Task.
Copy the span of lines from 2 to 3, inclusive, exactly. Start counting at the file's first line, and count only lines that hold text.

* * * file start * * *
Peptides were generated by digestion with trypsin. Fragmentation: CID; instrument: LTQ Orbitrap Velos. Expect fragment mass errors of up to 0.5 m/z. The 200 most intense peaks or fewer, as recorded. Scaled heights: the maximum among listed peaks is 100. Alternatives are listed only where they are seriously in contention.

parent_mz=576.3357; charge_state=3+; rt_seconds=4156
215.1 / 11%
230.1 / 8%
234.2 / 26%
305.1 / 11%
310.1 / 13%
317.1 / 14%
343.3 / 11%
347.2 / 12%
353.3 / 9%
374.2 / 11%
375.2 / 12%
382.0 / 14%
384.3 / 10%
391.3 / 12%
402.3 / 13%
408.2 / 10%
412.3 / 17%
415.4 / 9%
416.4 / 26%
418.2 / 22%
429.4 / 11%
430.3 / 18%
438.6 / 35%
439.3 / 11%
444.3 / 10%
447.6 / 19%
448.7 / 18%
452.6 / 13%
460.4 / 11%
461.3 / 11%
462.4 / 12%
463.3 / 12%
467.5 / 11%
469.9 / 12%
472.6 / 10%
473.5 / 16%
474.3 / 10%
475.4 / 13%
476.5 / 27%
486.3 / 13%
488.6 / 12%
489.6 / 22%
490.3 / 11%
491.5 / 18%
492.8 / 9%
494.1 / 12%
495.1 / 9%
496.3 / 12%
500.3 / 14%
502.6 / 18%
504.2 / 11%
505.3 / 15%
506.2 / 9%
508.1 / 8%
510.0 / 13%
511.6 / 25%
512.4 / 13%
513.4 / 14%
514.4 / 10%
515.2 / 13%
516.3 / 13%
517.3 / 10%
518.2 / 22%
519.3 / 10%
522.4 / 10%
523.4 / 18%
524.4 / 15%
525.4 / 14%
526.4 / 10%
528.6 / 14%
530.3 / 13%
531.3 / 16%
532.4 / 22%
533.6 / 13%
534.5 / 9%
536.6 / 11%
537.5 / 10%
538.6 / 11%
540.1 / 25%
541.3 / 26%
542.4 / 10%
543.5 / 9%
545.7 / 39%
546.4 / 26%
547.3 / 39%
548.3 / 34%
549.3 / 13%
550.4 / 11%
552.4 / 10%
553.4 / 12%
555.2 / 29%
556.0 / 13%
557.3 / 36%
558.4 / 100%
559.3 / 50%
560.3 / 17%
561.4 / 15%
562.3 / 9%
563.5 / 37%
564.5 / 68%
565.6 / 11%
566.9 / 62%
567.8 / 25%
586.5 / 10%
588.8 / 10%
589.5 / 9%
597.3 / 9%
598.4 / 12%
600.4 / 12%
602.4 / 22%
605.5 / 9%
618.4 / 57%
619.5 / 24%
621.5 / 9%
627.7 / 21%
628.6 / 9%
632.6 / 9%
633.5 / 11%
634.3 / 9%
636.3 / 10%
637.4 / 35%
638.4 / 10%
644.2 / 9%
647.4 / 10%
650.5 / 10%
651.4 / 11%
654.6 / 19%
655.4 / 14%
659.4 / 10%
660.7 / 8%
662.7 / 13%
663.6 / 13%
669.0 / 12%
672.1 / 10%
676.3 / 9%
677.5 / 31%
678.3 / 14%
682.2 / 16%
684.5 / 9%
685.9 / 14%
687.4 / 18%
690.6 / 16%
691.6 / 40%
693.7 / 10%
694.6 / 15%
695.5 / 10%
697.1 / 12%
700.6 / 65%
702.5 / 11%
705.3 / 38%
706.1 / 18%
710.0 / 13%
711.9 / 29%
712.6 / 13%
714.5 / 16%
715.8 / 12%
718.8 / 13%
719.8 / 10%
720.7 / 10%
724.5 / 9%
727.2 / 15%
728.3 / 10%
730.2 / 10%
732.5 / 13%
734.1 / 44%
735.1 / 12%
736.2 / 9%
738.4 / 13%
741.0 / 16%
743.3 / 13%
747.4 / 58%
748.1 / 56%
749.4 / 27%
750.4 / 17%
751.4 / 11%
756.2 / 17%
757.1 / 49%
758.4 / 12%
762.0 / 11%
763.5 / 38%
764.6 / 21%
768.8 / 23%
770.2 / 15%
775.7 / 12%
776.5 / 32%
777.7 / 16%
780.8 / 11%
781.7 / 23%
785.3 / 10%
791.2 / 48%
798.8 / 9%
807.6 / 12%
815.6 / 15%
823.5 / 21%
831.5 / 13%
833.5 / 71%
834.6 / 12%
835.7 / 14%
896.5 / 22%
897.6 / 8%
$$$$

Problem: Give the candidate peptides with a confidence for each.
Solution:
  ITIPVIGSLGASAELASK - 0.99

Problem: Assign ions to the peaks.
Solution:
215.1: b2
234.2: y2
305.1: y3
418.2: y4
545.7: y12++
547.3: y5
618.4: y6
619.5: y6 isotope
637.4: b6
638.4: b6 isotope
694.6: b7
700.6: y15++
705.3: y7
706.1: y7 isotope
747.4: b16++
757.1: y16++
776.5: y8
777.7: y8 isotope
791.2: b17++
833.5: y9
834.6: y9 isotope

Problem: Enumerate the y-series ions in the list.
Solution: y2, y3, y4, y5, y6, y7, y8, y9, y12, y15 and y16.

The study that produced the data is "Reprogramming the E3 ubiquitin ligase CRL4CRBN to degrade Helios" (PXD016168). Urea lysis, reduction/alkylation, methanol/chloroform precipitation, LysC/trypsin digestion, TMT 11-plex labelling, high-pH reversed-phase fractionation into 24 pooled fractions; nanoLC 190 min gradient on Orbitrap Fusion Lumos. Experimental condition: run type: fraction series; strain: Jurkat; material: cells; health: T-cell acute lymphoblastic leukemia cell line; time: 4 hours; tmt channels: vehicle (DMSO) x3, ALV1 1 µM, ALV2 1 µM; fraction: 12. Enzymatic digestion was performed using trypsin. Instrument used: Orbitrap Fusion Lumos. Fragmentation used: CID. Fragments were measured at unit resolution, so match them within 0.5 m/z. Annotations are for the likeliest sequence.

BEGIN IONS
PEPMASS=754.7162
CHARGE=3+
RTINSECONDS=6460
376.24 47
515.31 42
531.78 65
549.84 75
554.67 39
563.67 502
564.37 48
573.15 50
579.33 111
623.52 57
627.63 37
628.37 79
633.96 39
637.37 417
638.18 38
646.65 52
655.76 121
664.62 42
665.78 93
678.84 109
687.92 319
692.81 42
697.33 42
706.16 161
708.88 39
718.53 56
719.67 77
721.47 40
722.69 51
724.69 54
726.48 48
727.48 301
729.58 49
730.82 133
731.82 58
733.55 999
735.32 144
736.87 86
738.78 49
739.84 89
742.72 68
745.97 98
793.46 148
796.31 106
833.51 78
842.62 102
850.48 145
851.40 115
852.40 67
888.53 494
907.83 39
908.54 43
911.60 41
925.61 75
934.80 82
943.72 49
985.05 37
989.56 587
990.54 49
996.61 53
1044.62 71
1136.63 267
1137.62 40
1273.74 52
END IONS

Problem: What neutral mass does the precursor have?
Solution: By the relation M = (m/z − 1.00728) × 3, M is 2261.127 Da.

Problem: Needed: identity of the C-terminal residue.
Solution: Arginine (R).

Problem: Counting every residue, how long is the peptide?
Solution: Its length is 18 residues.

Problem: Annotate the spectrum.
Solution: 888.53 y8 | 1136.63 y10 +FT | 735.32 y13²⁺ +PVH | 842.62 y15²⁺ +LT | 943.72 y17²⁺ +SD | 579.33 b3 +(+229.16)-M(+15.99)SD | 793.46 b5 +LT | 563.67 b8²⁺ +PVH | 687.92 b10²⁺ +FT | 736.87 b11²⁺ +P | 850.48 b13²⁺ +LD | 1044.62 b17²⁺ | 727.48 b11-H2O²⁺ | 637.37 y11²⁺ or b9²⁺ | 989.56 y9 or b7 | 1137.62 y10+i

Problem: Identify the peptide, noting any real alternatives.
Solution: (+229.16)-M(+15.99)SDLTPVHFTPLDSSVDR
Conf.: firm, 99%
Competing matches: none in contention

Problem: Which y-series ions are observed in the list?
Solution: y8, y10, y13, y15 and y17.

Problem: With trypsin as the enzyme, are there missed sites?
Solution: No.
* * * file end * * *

parent_mz=576.3357; charge_state=3+; rt_seconds=4156
215.1 / 11%